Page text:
If the insurgents cannot push out the Russians, they still can make their lives so miserable that the occupiers become inert, as happened to the Russian army during the Soviet-Afghanistan War. It’s Mao Zedong’s “Protracted War” strategy and it works against a stronger military if certain preconditions are met, something U.S. power can help shape.

Warfare is getting sneakier, and we need to get sneaky with it, as our adversaries have already done. If Putin wants to make Russia a pariah state, let’s help him by covertly engineering “color revolutions” across the Russian empire, propping up neighboring countries with a long history of enmity against Russia, and ridiculing Putin’s fragile ego on the world stage. (The man rides half-naked on a bear, after all — can’t we do something with that?) There’s more, too: cyber, false flag operations, political warfare.

Some will blanch at the thought of the U.S. dabbling in the dark arts, but is it somehow better to lose honorably than to win dishonorably? History does not think so. Warfare has changed and so must we. We still operate under the “old rules” — conventional military firepower, economic sanctions, formal diplomacy and international law. But none of it deters Russia, China, Iran, or won in Iraq or Afghanistan. We need to embrace the “new rules” of war that stress cunning over brute strength.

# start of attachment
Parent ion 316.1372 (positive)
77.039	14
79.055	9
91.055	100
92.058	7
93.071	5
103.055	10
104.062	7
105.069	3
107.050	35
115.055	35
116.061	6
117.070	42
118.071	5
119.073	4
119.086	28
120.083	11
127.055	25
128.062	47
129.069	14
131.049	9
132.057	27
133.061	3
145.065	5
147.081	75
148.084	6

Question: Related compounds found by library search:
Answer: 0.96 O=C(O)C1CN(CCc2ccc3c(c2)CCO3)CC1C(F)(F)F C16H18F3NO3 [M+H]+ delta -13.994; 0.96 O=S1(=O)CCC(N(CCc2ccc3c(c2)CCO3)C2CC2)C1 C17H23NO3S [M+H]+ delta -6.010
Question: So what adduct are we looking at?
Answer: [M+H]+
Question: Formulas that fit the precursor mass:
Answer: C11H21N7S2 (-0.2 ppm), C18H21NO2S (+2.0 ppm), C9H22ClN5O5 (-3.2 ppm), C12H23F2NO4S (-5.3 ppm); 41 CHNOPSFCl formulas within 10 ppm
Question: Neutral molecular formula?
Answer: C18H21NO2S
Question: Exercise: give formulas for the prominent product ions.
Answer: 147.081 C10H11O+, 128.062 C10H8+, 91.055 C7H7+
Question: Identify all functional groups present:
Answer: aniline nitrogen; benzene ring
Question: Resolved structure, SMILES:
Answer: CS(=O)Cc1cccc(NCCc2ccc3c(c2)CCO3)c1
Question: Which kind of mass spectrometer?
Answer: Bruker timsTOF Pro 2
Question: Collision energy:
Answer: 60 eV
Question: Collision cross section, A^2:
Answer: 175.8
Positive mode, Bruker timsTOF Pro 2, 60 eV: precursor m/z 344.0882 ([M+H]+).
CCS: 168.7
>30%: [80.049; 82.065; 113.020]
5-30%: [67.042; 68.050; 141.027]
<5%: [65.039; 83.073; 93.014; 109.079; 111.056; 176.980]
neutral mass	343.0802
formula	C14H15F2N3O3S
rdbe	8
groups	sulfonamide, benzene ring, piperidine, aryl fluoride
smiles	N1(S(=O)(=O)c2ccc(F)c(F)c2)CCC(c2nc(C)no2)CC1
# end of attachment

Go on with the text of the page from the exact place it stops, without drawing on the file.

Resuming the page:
Sean McFate is the author of five books, including “The New Rules of War: How America Can Win — Against Russia, China, and Other Threats” (2019). He is a senior fellow at the Atlantic Council, professor at Georgetown University, and an adviser to Oxford University’s Centre for Technology and Global Affairs. He served in the U.S. Army’s 82nd Airborne Division.

Tags Joe Biden Laws of war Special Forces Vladimir Putin